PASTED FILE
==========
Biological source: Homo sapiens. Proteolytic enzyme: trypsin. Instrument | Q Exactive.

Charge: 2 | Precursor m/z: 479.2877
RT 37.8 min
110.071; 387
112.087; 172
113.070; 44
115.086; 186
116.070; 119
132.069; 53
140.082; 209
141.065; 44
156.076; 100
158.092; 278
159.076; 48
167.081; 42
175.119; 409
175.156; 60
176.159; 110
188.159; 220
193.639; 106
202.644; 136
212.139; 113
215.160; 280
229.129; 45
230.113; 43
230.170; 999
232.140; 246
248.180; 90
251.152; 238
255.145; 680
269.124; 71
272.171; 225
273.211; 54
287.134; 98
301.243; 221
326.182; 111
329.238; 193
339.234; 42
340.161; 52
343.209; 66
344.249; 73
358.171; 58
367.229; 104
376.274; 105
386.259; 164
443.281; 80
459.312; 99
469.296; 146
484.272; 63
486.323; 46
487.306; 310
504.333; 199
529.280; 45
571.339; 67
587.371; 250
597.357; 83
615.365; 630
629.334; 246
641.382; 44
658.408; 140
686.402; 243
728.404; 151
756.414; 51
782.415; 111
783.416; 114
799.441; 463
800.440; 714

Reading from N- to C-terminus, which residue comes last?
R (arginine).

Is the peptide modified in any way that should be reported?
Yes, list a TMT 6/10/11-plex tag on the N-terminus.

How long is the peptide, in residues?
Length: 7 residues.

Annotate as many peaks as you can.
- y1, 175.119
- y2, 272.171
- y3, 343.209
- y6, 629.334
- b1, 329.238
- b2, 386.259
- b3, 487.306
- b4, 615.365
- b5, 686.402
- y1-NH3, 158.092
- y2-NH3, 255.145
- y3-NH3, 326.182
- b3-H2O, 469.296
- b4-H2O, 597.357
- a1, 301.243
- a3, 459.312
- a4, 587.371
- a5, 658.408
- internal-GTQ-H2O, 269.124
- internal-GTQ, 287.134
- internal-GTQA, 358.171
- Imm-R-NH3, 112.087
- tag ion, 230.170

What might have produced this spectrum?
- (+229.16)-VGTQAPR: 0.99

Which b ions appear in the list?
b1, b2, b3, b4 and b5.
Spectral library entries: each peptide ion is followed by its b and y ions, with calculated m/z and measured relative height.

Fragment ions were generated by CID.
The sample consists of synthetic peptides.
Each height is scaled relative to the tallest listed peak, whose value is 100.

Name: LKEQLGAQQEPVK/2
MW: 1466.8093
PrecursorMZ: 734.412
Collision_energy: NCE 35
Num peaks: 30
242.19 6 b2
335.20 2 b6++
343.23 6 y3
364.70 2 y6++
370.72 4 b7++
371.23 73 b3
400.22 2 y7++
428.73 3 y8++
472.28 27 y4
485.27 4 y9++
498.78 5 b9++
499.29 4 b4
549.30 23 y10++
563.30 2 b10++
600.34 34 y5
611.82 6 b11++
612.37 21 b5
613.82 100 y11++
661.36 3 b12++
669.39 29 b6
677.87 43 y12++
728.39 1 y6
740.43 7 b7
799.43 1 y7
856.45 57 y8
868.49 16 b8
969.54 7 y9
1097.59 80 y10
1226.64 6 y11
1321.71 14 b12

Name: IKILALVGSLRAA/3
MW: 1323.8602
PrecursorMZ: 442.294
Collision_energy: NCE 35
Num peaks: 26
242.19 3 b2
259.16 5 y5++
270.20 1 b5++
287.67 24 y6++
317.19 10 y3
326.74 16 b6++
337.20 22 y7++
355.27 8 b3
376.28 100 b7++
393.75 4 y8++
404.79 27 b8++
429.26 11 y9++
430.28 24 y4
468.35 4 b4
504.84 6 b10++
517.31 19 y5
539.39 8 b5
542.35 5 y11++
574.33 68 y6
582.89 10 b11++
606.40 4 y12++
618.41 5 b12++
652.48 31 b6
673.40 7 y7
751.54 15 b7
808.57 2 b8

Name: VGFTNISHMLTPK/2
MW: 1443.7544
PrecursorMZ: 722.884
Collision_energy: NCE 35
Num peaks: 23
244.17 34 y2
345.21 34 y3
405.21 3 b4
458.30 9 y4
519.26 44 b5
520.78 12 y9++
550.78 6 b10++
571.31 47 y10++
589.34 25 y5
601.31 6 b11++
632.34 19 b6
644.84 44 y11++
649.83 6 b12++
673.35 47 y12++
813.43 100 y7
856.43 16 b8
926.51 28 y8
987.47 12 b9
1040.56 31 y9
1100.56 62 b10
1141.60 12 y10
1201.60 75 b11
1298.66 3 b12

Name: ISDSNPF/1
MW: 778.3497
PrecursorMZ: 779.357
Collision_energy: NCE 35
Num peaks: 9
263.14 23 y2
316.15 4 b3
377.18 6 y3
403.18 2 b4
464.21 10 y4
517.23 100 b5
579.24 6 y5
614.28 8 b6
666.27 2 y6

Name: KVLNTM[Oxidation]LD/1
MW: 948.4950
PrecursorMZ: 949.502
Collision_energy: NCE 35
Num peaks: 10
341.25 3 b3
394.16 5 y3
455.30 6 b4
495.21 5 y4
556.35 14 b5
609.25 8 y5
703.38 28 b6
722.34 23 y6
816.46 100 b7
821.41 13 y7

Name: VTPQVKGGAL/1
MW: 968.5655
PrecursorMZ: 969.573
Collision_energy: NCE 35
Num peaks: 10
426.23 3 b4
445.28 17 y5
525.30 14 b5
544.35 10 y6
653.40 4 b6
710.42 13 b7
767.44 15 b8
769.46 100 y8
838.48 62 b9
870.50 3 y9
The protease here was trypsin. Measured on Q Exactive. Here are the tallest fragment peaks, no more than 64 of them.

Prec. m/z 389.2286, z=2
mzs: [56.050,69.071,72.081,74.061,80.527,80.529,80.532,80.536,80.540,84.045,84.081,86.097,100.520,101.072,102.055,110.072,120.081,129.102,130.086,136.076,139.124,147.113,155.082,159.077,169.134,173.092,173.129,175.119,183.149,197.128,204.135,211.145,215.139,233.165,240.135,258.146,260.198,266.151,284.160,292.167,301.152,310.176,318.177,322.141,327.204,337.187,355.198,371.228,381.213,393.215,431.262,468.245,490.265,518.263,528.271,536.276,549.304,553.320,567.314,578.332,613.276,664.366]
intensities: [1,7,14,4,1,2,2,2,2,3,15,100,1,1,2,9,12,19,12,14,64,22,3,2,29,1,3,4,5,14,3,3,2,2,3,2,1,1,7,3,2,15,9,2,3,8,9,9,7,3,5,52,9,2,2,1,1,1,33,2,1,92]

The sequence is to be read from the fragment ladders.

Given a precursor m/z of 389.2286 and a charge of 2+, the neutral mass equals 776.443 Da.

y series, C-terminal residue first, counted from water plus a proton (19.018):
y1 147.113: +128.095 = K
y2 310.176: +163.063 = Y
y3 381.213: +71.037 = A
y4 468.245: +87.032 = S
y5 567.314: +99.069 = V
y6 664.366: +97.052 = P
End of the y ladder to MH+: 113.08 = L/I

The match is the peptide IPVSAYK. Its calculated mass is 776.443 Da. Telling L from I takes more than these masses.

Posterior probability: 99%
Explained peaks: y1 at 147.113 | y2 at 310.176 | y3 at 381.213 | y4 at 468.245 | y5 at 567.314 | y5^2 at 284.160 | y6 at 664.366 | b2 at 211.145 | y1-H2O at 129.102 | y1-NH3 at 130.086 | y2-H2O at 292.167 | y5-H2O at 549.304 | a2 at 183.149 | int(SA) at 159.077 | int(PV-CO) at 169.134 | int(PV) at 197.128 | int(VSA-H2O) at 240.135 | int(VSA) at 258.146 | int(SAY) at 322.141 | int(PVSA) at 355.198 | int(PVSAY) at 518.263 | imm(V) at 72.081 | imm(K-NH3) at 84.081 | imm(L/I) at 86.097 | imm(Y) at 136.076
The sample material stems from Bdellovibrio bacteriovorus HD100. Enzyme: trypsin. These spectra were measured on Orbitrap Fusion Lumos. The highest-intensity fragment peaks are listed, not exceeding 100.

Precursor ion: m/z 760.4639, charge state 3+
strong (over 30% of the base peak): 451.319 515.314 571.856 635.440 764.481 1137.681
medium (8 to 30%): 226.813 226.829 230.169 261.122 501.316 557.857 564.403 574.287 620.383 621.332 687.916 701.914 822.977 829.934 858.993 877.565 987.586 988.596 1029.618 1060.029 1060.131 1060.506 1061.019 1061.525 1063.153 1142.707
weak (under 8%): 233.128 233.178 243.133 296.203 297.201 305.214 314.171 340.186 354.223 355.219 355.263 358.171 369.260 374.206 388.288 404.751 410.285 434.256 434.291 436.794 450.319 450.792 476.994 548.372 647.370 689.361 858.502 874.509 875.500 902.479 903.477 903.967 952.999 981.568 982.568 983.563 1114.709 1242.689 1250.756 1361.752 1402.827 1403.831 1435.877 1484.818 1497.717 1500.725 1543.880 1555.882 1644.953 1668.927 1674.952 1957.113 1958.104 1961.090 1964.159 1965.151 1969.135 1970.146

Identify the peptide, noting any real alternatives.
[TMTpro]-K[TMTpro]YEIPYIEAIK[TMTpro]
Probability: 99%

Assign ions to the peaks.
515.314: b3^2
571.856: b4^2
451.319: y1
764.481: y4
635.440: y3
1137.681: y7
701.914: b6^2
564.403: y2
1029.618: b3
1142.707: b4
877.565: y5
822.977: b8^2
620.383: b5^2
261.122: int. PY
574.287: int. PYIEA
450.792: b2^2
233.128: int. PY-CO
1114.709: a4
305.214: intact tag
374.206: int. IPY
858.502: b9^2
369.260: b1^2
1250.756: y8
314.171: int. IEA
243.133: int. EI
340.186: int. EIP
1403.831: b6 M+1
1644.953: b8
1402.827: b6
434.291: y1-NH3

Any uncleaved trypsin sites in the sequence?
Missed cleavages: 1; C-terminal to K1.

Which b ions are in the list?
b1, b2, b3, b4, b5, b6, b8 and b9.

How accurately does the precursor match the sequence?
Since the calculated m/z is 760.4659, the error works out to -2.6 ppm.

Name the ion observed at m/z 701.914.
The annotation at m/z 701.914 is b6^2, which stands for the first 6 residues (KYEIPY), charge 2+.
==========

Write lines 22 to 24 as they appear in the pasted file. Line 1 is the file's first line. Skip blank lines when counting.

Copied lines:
212.139; 113
215.160; 280
229.129; 45